Now is “not the time for tax rises” as they could undermine the UK’s economic recovery from Covid – but they may be needed at a later date, MPs have said.
Ahead of the Budget announcement on Wednesday, a Treasury Committee report says public finances are on an “unsustainable long-term trajectory”.
It says some tax rises may not harm recovery, but advises against others.
The committee’s chairman, Mel Stride, told the BBC it was “almost inevitable” that some tax rises would occur.
There has been much speculation that the rate of corporation tax might rise, and Mr Stride told the BBC’s Today programme: “Putting up taxes is in general not a great thing to do but we are where we are and I think the committee view is that looking at income tax and looking at corporation tax is… the right way to go.”
Mr Stride added: “Each 1% increase in corporation tax raises about £3bn so I think… [it] is almost inevitable that some level of rise in going to occur.”
He added that the UK had cut corporation tax rates from 28% to 19% and was extremely competitive with the rest of the world so “there seems to be scope for some modest increase”.
The Conservatives’ election promise was not to raise rates of national insurance, income tax or VAT, but Mr Stride said that did not include the level at which people started paying tax, and those levels could be frozen.
Freezing thresholds would mean more people paying more tax as wages rose.
The Treasury Committee’s report said: “With our public finances on an unsustainable long-term trajectory, our clear message is that Budget 2021 is not the time for tax rises or fiscal consolidation, which could undermine the economic recovery.
“But we will probably need to see significant fiscal measures, including revenue raising, in the future.”
The report, published as part of the Tax After Coronavirus inquiry, comes after Rishi Sunak said he must “level with people” about the economy.
On Wednesday, Mr Sunak will use the Budget to set out the government’s tax and spending plans following a year of financial disturbance and high government borrowing brought on by the coronavirus pandemic.
The huge amounts of money spent on pandemic support schemes have meant that government borrowing for this financial year has now reached £270.6bn, which is £222bn more than a year ago, according to the Office for National Statistics.
More than £46bn has been spent covering salaries as part of the furlough scheme, for example, and tens of billions of pounds on guaranteeing loans to businesses.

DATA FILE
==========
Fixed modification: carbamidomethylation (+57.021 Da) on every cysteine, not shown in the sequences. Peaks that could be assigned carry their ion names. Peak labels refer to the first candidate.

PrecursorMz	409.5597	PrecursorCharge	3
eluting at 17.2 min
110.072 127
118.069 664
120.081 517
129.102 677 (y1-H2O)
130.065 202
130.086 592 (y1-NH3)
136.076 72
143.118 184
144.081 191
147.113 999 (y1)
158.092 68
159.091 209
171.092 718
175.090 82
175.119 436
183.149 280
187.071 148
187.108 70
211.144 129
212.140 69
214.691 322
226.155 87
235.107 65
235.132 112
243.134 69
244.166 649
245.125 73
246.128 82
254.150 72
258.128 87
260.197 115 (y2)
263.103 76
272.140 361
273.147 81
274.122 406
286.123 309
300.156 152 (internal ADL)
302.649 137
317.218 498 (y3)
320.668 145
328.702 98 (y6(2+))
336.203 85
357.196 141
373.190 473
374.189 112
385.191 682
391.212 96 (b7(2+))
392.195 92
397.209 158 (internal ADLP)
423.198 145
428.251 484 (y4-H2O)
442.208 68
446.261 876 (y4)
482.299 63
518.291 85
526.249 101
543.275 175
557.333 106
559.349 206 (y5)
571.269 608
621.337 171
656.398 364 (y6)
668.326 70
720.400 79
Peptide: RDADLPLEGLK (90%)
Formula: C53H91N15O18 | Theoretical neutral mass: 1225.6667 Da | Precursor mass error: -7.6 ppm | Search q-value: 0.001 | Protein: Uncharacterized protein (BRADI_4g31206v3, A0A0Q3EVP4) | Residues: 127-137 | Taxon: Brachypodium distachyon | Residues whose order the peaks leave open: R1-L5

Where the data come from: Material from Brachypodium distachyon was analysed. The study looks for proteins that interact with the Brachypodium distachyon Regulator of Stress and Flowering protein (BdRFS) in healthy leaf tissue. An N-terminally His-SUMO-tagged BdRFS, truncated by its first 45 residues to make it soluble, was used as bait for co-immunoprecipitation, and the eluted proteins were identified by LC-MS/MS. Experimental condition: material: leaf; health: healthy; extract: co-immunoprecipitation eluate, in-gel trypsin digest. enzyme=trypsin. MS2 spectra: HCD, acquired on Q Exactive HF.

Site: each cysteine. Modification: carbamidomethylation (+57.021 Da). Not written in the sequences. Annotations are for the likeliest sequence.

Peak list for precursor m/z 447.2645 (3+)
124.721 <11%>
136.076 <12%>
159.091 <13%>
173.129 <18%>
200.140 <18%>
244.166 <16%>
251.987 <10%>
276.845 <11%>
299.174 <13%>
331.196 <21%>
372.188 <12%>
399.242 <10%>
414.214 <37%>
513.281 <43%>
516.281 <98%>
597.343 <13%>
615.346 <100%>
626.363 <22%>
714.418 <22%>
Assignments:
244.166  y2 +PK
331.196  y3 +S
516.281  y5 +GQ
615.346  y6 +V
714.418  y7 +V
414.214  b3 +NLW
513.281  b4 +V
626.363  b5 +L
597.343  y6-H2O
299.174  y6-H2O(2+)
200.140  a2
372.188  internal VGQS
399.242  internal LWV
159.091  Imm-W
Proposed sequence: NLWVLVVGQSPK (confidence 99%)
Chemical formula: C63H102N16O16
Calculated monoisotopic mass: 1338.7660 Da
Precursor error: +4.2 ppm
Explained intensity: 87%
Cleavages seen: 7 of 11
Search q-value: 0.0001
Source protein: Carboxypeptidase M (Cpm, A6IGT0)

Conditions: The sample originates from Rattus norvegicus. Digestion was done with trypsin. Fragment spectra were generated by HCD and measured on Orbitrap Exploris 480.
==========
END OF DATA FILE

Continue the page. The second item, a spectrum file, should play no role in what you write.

The committee recommends a number of actions it says could raise additional money for the government without hampering economic recovery.
As well as mentioning corporation tax rises and income tax thresholds, it suggested that stamp duty, a tax paid by people buying properties, is “economically inefficient” and causes damage to the economy by “affecting when and how often people buy homes”.
The government should also look at introducing a “loss carry-back” for trading losses, it said. This would allow losses made during the pandemic to be set against up to three previous profitable years, generating a tax refund for both incorporated and unincorporated firms.
It also called a review of the tax treatment of the self-employed “long overdue” and said the current system is “confused, unfair and unsustainable”.
The chancellor has said he “is preparing a Budget that provides support for people” as Covid lockdown rules are eased.
At the earliest, restrictions in England are set to be fully lifted by 21 June.
However, Mr Sunak also said he wanted to “be honest” with the public about the pandemic’s impact on the economy and “clear about what our plan to address that is”.
He warned high levels of borrowing had meant the UK was “more sensitive to interest rate changes” and that debt could “rise indefinitely” if borrowing continued after the recovery.
A Treasury spokesman said that, since the start of the pandemic, more than £280bn had been invested to protect jobs and businesses.
“We’ve been able to respond comprehensively and generously through this crisis because of our strong public finances,” he said.
“The chancellor has made clear that once our economy recovers, we should look to return the public finances to a more sustainable footing.
“We will level with people about how we’ll do that – and at the Budget this week we’ll set out support for the economic recovery while being up front about the need to repair the public finances once the recovery takes hold.”